Truth: College coaches cannot possibly know about every one of the thousands of student athletes good enough to play college sports. There are far fewer coaches than there are athletes. There’s not a recruiting budget on the planet big enough for a coach to know about every qualified athlete.
Myth: If I’m not being recruited, I should forget about a future in college sports.
Truth: There can be a successful college sports experience in the future of most varsity athletes. It’s up to you! Of course, this may mean that you compromise and go to a school that is not on your favorites list. If you are determined to play, you can find a way. Start planning early, get a little better each day, and you’ll be surprised at how your dreams can come true!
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Truth: Get yourself on coaches’ radar screens and recruiting lists by sending out your information before you attend competitions. Send a simple e-mail to coaches at colleges you like and where you fit the profile. Make sure coaches know your jersey number and your team’s schedule. Only a small percentage of recruiters from any given college will be present at the tournaments you attend. Pre-market yourself to make sure you get noticed.
Myth: It is against NCAA rules for me to make calls to college coaches.
Truth: You can call college coaches just about any time. It is very difficult for a student-athlete to break the recruiting rules unless a college coach knowingly helps you break the rules.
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Myth: I should pay a recruiting or scouting service, video company or sports résumé company to help me get a scholarship.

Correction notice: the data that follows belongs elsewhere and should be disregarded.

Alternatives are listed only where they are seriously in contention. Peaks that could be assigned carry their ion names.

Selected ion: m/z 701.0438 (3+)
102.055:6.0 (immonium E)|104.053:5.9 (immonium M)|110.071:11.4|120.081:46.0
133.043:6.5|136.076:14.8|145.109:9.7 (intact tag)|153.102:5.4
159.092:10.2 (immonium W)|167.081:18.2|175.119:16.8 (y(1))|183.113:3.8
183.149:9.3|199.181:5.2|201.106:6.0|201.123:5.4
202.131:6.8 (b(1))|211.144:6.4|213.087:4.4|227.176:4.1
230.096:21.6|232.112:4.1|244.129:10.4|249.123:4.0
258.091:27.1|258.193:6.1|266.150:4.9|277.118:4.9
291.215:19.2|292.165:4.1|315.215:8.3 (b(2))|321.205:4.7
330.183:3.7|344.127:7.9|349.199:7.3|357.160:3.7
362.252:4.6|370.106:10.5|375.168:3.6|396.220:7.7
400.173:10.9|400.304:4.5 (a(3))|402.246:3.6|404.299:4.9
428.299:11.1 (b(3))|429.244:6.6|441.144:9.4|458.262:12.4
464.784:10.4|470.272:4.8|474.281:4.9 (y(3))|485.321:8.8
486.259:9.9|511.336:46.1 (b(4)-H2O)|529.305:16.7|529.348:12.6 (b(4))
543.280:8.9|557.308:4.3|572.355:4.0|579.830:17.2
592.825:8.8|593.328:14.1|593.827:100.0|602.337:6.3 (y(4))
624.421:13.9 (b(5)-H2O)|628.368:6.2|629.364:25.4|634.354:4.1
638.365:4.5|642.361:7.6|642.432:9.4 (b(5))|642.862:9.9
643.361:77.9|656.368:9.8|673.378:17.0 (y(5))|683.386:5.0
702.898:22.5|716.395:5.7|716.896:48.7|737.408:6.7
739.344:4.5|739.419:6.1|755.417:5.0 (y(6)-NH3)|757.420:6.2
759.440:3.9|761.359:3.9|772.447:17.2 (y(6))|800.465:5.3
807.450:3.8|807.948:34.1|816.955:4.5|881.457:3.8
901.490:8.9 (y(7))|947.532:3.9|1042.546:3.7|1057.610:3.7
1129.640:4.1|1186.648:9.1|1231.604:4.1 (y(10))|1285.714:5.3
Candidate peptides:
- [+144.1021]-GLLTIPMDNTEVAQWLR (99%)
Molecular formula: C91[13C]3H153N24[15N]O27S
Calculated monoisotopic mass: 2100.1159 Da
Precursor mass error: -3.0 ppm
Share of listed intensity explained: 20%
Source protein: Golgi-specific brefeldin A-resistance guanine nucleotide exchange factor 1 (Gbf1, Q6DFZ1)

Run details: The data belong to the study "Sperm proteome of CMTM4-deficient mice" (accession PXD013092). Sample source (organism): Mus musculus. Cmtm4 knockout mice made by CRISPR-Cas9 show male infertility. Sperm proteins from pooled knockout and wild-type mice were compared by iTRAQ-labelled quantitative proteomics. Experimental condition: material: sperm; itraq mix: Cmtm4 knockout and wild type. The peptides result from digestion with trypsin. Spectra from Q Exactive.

Truth: You can accomplish these tasks on your own. Often, college coaches toss the mail from recruiting services into the trash. Coaches prefer to receive mail directly from student-athletes. Fancy promotional materials or videos are not necessary to attract the attention of a college coach. Your skill is what matters. Your money is better spent paying a private coach to increase your skills.
Myth: It is my high school coach’s job to help me get a scholarship.
Truth: Your high school coach probably does not have the time to properly market each athlete on your team. He or she may not know what college coaches want or how to properly market you. Few high school coaches have college contacts. Your high school coach’s job is to field calls, give you mail you receive at the school, and be a solid reference if you are deserving of it.
Myth: I just received a letter from a college coach. This means they’ll offer me a scholarship soon.
Truth: Schools send out hundreds—even thousands—of these letters. An offer of a scholarship will nearly always follow an offer for an official paid visit as a high school senior and an offer of a home visit by the coach. Ask the college coach specifically what their level of interest is in you as an athlete for their program. Or have your high school coach make a call to find out. One letter—or even a few—is not an indication that a scholarship is forthcoming.
Defy the myths Defying the myths about college sports is easy. A bit of planning and persistence can lead to success. Prepare a plan for yourself. Here are five suggestions. 1. Believe you have what it takes. You must start with a big dream, and then plan the steps to reach it. Your big dreams are the ones worth striving for.
2. Write a simple letter that describes your strengths, graduation year, contact info, academic GPA and SAT or ACT score. Include your times statistics, position, height and weight if relevant.
3. Look up college coaches’ addresses or e-mail addresses online and send out your letter to at least 25 coaches (approximately eight coaches at each level).
4. Follow up with an e-mail and a phone call until you get an answer about all of the coaches’ levels of interest in you. Keep marketing yourself until you find a school that will be a good fit for you.
5. Tell your high school coach your intentions. If your coach is not supportive, find someone who will help you in your quest to take the next step in your athletic career. Big dreams require a bit of support.
Article reprinted with permission from Next Step Magazine.